O’Brien (1988), figures 14-23 (may be some typos in the OCR). Head and thorax, dorsal view: 14, Amycle brevis O’Brien, 15, A. pinyonae Knull & Knull; 16, A. saxatilis Van Duzee; 17, A. tumacacoriae Knull & Knull; 18, A. vernalis Manee; 19, A. grandis O’Brien; 20, A. sodalis Stal; 21, A. manhinsi O’Brien; 22, A. amabilis(Westwood); 2.3, Rhabdocephala brunnea Van Duzee.


O'Brien (1988), figures 93-101 Hind wings of Amycle: 93, A. saxatilis Van Duzee, 94. A. sodalis Stal, 95. A. mankinsi O'Brien, 96. A. pinyonae K & K, 97. A. vernalisManee, 98, A. grandis O'Brien, 99 A brevis O'Brien; 100, A. tumacacoriaeK & K, 101, A. amabilis (Westwood).

O’Brien (1988), figures 93-101 Hind wings of Amycle: 93, A. saxatilis Van Duzee, 94. A. sodalis Stal, 95. A. mankinsi O’Brien, 96. A. pinyonae K & K, 97. A. vernalisManee, 98, A. grandis O’Brien, 99 A brevis O’Brien; 100, A. tumacacoriaeK & K, 101, A. amabilis (Westwood).

Online resources

Discover Life.


Adults are taken sweeping, beating, or inspection of hosts.  Wheeler & Wilson (2005) report Amycle were sampled by
holding a white enamel pan at the base of grass, striking the crown with an ax handle, and collecting dislodged adults and nymphs.

Molecular resources: Genbank has several genes for Amycle vernalis; Barcode of Life has data for Amycle vernalis and A. saxatilis.

Selected references
Bartlett, C. R., L. B. O’Brien and S. W. Wilson. 2014. A review of the planthoppers (Hemiptera: Fulgoroidea) of the United States. Memoirs of the American Entomological Society 50: 1-287.
Fowler, W.W. 1894c.  Order Rhynchota. Suborder Hemiptera-Homoptera. (Continued).   In Biologia Centrali-Americana; or, Contributions to the knowledge of the fauna and flora of Mexico and Central America 2:25-56.  Plate(s): 3-4. (here)

Knull, D. J. and J. N. Knull. 1947. Two new Amycle (Homoptera: Fulgoridae). Annals of the Entomological Society of America 60: 397-400.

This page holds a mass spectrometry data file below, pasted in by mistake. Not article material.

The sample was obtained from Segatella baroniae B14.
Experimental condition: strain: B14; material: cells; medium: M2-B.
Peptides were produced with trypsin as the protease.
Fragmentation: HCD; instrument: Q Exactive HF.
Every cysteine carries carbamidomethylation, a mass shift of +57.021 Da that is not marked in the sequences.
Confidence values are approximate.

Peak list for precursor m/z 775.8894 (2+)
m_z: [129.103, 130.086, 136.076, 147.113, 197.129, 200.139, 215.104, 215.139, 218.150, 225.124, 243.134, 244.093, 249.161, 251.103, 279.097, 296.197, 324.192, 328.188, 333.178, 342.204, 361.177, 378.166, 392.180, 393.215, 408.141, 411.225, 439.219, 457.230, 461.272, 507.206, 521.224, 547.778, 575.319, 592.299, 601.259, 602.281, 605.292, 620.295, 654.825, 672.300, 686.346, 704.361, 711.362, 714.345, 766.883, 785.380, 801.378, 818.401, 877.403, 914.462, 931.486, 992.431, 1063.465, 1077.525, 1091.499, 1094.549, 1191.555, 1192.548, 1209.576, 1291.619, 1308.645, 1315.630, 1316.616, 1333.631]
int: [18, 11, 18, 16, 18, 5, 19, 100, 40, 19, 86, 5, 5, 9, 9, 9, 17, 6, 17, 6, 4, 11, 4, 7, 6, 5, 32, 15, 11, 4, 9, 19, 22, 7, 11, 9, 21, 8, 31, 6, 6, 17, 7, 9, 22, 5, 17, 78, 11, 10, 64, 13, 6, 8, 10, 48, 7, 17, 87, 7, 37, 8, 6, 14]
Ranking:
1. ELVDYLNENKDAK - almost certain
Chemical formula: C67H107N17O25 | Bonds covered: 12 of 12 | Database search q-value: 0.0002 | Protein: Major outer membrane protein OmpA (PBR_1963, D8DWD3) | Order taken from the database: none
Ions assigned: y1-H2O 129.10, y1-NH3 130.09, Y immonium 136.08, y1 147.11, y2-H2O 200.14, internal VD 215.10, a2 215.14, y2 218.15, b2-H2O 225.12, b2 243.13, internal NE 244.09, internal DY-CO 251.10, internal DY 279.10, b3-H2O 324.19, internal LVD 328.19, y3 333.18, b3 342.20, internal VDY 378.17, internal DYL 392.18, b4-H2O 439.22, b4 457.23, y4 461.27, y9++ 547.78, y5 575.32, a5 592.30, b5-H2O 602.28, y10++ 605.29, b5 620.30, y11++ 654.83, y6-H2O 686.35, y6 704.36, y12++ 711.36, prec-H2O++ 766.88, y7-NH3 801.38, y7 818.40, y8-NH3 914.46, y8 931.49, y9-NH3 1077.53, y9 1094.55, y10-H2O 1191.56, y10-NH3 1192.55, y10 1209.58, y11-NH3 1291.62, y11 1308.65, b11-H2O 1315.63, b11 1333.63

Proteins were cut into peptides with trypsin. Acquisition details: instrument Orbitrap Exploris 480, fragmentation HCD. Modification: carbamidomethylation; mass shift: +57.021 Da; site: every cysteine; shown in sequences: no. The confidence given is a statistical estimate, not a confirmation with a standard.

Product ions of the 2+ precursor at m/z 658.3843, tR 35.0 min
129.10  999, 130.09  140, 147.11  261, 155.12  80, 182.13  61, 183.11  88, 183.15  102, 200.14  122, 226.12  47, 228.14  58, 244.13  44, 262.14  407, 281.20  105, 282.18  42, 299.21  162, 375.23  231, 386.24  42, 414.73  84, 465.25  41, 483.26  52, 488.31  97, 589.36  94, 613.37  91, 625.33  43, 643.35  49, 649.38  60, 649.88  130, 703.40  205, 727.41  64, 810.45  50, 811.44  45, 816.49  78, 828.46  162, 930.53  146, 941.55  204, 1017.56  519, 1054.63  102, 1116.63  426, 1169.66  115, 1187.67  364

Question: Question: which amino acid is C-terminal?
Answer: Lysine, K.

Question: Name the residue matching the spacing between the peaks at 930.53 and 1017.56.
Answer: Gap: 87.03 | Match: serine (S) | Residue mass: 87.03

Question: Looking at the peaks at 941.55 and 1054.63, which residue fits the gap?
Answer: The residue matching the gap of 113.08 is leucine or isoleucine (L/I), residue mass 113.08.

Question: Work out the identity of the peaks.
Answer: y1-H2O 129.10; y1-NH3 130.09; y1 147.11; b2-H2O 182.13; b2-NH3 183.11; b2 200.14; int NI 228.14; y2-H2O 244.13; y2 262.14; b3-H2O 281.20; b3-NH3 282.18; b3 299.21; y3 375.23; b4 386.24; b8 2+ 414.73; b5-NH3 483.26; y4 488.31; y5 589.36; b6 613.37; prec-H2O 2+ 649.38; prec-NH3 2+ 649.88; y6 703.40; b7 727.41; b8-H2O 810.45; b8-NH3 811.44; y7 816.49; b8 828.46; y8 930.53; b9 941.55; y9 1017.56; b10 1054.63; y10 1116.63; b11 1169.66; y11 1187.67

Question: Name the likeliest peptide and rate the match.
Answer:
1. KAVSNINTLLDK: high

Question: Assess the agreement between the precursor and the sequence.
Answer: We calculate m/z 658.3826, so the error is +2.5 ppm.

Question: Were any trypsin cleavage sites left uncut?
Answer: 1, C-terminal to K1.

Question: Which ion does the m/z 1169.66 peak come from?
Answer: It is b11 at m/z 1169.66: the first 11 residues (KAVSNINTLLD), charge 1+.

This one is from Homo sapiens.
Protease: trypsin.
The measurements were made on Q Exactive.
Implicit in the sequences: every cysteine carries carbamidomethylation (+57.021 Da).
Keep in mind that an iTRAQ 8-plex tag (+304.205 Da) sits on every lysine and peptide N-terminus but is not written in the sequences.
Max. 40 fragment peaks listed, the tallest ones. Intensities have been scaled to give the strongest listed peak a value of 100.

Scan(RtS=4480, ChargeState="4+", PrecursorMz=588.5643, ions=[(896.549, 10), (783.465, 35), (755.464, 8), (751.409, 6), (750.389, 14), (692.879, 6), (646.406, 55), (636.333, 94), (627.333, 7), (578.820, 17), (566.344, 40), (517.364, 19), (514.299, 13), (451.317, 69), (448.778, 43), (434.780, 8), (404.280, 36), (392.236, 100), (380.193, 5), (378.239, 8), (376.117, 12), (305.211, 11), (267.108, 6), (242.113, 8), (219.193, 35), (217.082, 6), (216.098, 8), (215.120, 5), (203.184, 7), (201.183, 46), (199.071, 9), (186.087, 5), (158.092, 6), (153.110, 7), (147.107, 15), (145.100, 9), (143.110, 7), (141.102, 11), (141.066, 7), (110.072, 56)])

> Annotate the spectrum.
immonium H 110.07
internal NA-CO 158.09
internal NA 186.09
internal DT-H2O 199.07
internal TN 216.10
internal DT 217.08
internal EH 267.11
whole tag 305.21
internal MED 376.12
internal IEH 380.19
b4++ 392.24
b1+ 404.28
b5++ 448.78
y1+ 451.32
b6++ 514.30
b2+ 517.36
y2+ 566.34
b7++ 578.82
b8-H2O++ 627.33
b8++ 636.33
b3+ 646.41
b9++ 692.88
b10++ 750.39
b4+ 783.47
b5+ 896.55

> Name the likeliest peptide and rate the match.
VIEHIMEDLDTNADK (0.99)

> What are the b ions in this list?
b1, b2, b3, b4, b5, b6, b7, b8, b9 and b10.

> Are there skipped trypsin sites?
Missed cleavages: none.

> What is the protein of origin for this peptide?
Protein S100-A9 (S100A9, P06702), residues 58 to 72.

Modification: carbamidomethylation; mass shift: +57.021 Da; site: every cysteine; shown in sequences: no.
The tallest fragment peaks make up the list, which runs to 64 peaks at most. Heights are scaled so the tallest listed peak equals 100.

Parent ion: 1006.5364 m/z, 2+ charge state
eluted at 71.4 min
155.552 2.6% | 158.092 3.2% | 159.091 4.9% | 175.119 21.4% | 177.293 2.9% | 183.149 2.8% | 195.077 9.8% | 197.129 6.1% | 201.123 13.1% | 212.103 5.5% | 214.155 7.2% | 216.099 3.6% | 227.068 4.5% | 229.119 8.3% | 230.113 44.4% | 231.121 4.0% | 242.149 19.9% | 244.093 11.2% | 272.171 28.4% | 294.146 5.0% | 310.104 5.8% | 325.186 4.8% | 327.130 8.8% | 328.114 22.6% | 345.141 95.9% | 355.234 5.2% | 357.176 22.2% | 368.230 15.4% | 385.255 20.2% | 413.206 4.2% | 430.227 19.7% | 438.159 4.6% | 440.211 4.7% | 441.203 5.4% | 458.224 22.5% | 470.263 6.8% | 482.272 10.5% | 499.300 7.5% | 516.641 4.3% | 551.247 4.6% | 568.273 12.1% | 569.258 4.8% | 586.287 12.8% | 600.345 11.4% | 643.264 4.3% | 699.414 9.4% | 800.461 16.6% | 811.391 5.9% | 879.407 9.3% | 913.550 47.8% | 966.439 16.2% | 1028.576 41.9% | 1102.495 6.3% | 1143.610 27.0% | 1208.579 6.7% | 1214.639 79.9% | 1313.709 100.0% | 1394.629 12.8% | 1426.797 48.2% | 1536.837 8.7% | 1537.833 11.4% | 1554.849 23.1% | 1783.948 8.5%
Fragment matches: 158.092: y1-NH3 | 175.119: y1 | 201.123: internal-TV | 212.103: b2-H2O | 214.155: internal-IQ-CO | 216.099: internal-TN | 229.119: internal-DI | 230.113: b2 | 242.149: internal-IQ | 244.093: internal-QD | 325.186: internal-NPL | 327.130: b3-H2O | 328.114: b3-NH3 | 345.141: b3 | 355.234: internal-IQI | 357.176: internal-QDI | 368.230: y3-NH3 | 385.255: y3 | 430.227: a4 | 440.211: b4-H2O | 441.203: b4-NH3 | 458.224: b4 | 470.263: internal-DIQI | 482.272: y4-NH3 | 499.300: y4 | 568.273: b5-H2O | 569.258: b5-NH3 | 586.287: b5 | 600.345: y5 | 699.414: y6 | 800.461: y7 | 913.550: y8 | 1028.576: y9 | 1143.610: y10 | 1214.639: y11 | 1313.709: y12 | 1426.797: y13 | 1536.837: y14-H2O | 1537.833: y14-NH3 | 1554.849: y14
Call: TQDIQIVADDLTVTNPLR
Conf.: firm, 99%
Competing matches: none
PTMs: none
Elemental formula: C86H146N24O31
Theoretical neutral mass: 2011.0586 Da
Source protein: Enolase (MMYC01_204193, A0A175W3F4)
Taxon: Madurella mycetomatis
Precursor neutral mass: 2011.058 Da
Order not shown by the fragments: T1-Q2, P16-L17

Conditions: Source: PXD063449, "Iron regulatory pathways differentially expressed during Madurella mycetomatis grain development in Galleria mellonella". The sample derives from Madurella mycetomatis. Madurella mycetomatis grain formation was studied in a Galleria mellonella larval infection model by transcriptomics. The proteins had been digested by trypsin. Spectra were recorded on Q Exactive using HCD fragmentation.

Latreille, P. A. 1807. Sectio secunda. Familia quarta. Cicadariae. Cicadaires. Genera Crustaceorum et Insectorum secundum ordinem naturalem in familias disposita, iconibus exemplisque plurimis explicata 3: 1-258.

Manee, A. H. 1910. Two new Fulgorids (Hemiptera-Homoptera). Entomological News. Published by the American Entomological Society 21: 117.

Metcalf, Z. P. 1938. The Fulgorina of Barro Colorado and other parts of Panama. Bulletin of the Museum of Comparative Zoology, Harvard Coll. 82: 277-423. [Fulgoridae p. 342]

Metcalf, Z. P. 1947. General Catalogue of the Homoptera. Fascicle IV Fulgoroidea. Part 9 Fulgoridae. Smith College, Northhampton, Massachusetts. (p. 101)

O’Brien, L. B. 1988. New World Fulgoridae, part 1: genera with elongate head processes. Great Basin Naturalist Memoirs 12: 135-170.

Porion, T. 1994. Fulgoridae I: catalogue illustre de la faune americaine. Sciences Nat, Venette.

Stål, C. 1861. Miscellanea hemopterologica. Entomologische Zeitung. Herausgegeben von dem entomologischen Vereine zu Stettin. Stettin 22: 129-153.

Urban J. M. and J. R. Cryan. 2009. Entomologically famous, evolutionarily unexplored: The first phylogeny of the lanternfly family Fulgoridae (Insecta: Hemiptera: Fulgoroidea). Molecular Phylogenetics and Evolution 50: 471-484.

Van Duzee, E. P. 1914. A preliminary list of the Hemiptera of San Diego County, California. Transactions of the San Diego Society of Natural History 2: 1-57. (p. 33)

Walker. F. 1858. Supplement. List of the specimens of Homopterous insects in the collection of the British Museum. 307 pp.

Westwood, J. O. 1842. Insectorum novorum centuria, auctore. Annals and Magazine of Natural History 9: 118-119.

Wilson, S. W. and A. G. Wheeler, Jr. 2005. An African grass, Eragrostis curvula (Poaceae), planted in the southern United States recruits rarely collected native planthoppers (Hemiptera: Fulgoroidea: Dictyopharidae, Fulgoridae). Journal of the New York Entomological Society 113(3-4): 174-204.

Wilson, S. W. and A. G. Wheeler, Jr. 2010. Planthopper (Hemiptera: Fulgoroidea) diversity of weeping lovegrass (Eragrostis curvula), an introduced host of little known, rarely collected native species. Entomologica Americana 116(3/4): 98–106.

Wilson, S. W., C. Mitter, R. F. Denno and M. R. Wilson. 1994. Evolutionary patterns of host plant use by delphacid planthoppers and their relatives. In: R. F. Denno and T. J. Perfect, (eds.). Planthoppers: Their Ecology and Management. Chapman and Hall, New York. Pp. 7-45 & Appendix.

Zolnerowich, G. 1992. A unique Amycle nymph (Homoptera: Fulgoridae) that mimics jumping spiders (Araneae: Salticidae). Journal of the New York Entomological Society 100(3): 498-502.